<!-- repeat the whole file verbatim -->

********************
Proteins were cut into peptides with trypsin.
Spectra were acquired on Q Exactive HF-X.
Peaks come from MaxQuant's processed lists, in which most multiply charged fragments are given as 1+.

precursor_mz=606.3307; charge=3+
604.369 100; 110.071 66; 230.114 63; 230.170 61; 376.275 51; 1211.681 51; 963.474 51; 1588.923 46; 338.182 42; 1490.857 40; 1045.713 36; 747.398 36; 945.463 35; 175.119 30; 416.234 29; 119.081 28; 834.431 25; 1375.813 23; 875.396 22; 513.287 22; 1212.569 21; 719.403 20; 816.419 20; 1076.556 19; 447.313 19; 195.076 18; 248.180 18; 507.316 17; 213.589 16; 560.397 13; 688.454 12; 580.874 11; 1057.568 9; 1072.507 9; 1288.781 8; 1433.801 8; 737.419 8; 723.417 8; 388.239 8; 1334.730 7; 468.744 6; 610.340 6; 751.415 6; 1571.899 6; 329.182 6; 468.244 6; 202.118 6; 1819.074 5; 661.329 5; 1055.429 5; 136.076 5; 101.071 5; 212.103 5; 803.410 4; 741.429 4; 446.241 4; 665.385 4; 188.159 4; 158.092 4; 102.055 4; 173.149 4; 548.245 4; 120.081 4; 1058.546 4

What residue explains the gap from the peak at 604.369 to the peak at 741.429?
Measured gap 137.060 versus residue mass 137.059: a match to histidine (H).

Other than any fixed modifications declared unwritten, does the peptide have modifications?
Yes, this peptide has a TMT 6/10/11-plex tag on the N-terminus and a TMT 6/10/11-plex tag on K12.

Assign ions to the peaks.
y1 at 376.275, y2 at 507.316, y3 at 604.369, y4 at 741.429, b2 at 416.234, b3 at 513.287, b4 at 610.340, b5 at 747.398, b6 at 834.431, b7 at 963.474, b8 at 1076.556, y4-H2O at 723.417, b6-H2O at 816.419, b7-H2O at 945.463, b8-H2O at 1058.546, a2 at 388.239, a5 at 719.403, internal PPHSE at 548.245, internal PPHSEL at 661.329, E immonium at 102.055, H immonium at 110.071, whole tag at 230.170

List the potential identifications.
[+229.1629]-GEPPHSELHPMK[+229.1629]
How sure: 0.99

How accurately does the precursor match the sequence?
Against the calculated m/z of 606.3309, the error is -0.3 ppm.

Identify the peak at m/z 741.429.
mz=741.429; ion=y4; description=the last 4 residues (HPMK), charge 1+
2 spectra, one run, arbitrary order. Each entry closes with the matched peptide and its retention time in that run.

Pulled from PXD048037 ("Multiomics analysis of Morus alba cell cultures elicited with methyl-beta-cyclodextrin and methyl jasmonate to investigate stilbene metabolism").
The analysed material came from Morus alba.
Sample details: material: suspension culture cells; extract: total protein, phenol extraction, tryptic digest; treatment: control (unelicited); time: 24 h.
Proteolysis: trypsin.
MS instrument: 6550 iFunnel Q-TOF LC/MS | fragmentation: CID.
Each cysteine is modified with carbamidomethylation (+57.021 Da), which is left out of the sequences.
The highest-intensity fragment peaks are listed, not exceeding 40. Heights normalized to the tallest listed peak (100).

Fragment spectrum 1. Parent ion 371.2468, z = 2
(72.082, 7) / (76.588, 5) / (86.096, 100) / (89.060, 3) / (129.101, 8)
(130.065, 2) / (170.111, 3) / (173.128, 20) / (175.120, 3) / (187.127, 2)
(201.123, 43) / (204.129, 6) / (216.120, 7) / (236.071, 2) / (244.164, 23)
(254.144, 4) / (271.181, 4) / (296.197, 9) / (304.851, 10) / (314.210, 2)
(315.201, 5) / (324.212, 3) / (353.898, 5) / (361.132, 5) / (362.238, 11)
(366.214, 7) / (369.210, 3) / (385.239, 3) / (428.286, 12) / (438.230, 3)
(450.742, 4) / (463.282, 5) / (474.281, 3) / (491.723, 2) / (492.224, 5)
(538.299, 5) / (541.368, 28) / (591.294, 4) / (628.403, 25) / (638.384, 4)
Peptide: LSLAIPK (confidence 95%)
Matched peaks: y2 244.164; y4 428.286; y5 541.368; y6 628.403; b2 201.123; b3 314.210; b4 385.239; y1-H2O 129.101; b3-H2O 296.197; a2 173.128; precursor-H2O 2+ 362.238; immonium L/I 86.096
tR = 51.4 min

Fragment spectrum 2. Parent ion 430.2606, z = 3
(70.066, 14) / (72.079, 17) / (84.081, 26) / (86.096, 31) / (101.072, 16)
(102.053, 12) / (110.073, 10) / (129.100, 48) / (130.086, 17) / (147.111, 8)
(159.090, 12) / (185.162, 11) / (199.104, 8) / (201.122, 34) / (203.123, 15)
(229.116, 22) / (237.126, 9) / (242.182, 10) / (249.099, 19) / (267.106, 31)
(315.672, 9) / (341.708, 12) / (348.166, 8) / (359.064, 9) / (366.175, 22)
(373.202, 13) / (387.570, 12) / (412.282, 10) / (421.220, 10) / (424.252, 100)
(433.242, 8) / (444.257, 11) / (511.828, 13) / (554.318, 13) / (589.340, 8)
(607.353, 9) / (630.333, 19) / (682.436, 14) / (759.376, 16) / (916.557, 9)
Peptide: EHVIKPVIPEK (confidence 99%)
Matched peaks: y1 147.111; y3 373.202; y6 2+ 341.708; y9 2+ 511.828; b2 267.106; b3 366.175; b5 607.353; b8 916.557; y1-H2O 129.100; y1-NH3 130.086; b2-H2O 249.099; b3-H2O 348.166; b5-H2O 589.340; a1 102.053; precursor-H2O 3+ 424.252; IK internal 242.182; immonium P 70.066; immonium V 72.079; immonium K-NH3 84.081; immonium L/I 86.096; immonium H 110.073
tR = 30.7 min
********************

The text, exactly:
Proteins were cut into peptides with trypsin.
Spectra were acquired on Q Exactive HF-X.
Peaks come from MaxQuant's processed lists, in which most multiply charged fragments are given as 1+.

precursor_mz=606.3307; charge=3+
604.369 100; 110.071 66; 230.114 63; 230.170 61; 376.275 51; 1211.681 51; 963.474 51; 1588.923 46; 338.182 42; 1490.857 40; 1045.713 36; 747.398 36; 945.463 35; 175.119 30; 416.234 29; 119.081 28; 834.431 25; 1375.813 23; 875.396 22; 513.287 22; 1212.569 21; 719.403 20; 816.419 20; 1076.556 19; 447.313 19; 195.076 18; 248.180 18; 507.316 17; 213.589 16; 560.397 13; 688.454 12; 580.874 11; 1057.568 9; 1072.507 9; 1288.781 8; 1433.801 8; 737.419 8; 723.417 8; 388.239 8; 1334.730 7; 468.744 6; 610.340 6; 751.415 6; 1571.899 6; 329.182 6; 468.244 6; 202.118 6; 1819.074 5; 661.329 5; 1055.429 5; 136.076 5; 101.071 5; 212.103 5; 803.410 4; 741.429 4; 446.241 4; 665.385 4; 188.159 4; 158.092 4; 102.055 4; 173.149 4; 548.245 4; 120.081 4; 1058.546 4

What residue explains the gap from the peak at 604.369 to the peak at 741.429?
Measured gap 137.060 versus residue mass 137.059: a match to histidine (H).

Other than any fixed modifications declared unwritten, does the peptide have modifications?
Yes, this peptide has a TMT 6/10/11-plex tag on the N-terminus and a TMT 6/10/11-plex tag on K12.

Assign ions to the peaks.
y1 at 376.275, y2 at 507.316, y3 at 604.369, y4 at 741.429, b2 at 416.234, b3 at 513.287, b4 at 610.340, b5 at 747.398, b6 at 834.431, b7 at 963.474, b8 at 1076.556, y4-H2O at 723.417, b6-H2O at 816.419, b7-H2O at 945.463, b8-H2O at 1058.546, a2 at 388.239, a5 at 719.403, internal PPHSE at 548.245, internal PPHSEL at 661.329, E immonium at 102.055, H immonium at 110.071, whole tag at 230.170

List the potential identifications.
[+229.1629]-GEPPHSELHPMK[+229.1629]
How sure: 0.99

How accurately does the precursor match the sequence?
Against the calculated m/z of 606.3309, the error is -0.3 ppm.

Identify the peak at m/z 741.429.
mz=741.429; ion=y4; description=the last 4 residues (HPMK), charge 1+
2 spectra, one run, arbitrary order. Each entry closes with the matched peptide and its retention time in that run.

Pulled from PXD048037 ("Multiomics analysis of Morus alba cell cultures elicited with methyl-beta-cyclodextrin and methyl jasmonate to investigate stilbene metabolism").
The analysed material came from Morus alba.
Sample details: material: suspension culture cells; extract: total protein, phenol extraction, tryptic digest; treatment: control (unelicited); time: 24 h.
Proteolysis: trypsin.
MS instrument: 6550 iFunnel Q-TOF LC/MS | fragmentation: CID.
Each cysteine is modified with carbamidomethylation (+57.021 Da), which is left out of the sequences.
The highest-intensity fragment peaks are listed, not exceeding 40. Heights normalized to the tallest listed peak (100).

Fragment spectrum 1. Parent ion 371.2468, z = 2
(72.082, 7) / (76.588, 5) / (86.096, 100) / (89.060, 3) / (129.101, 8)
(130.065, 2) / (170.111, 3) / (173.128, 20) / (175.120, 3) / (187.127, 2)
(201.123, 43) / (204.129, 6) / (216.120, 7) / (236.071, 2) / (244.164, 23)
(254.144, 4) / (271.181, 4) / (296.197, 9) / (304.851, 10) / (314.210, 2)
(315.201, 5) / (324.212, 3) / (353.898, 5) / (361.132, 5) / (362.238, 11)
(366.214, 7) / (369.210, 3) / (385.239, 3) / (428.286, 12) / (438.230, 3)
(450.742, 4) / (463.282, 5) / (474.281, 3) / (491.723, 2) / (492.224, 5)
(538.299, 5) / (541.368, 28) / (591.294, 4) / (628.403, 25) / (638.384, 4)
Peptide: LSLAIPK (confidence 95%)
Matched peaks: y2 244.164; y4 428.286; y5 541.368; y6 628.403; b2 201.123; b3 314.210; b4 385.239; y1-H2O 129.101; b3-H2O 296.197; a2 173.128; precursor-H2O 2+ 362.238; immonium L/I 86.096
tR = 51.4 min

Fragment spectrum 2. Parent ion 430.2606, z = 3
(70.066, 14) / (72.079, 17) / (84.081, 26) / (86.096, 31) / (101.072, 16)
(102.053, 12) / (110.073, 10) / (129.100, 48) / (130.086, 17) / (147.111, 8)
(159.090, 12) / (185.162, 11) / (199.104, 8) / (201.122, 34) / (203.123, 15)
(229.116, 22) / (237.126, 9) / (242.182, 10) / (249.099, 19) / (267.106, 31)
(315.672, 9) / (341.708, 12) / (348.166, 8) / (359.064, 9) / (366.175, 22)
(373.202, 13) / (387.570, 12) / (412.282, 10) / (421.220, 10) / (424.252, 100)
(433.242, 8) / (444.257, 11) / (511.828, 13) / (554.318, 13) / (589.340, 8)
(607.353, 9) / (630.333, 19) / (682.436, 14) / (759.376, 16) / (916.557, 9)
Peptide: EHVIKPVIPEK (confidence 99%)
Matched peaks: y1 147.111; y3 373.202; y6 2+ 341.708; y9 2+ 511.828; b2 267.106; b3 366.175; b5 607.353; b8 916.557; y1-H2O 129.100; y1-NH3 130.086; b2-H2O 249.099; b3-H2O 348.166; b5-H2O 589.340; a1 102.053; precursor-H2O 3+ 424.252; IK internal 242.182; immonium P 70.066; immonium V 72.079; immonium K-NH3 84.081; immonium L/I 86.096; immonium H 110.073
tR = 30.7 min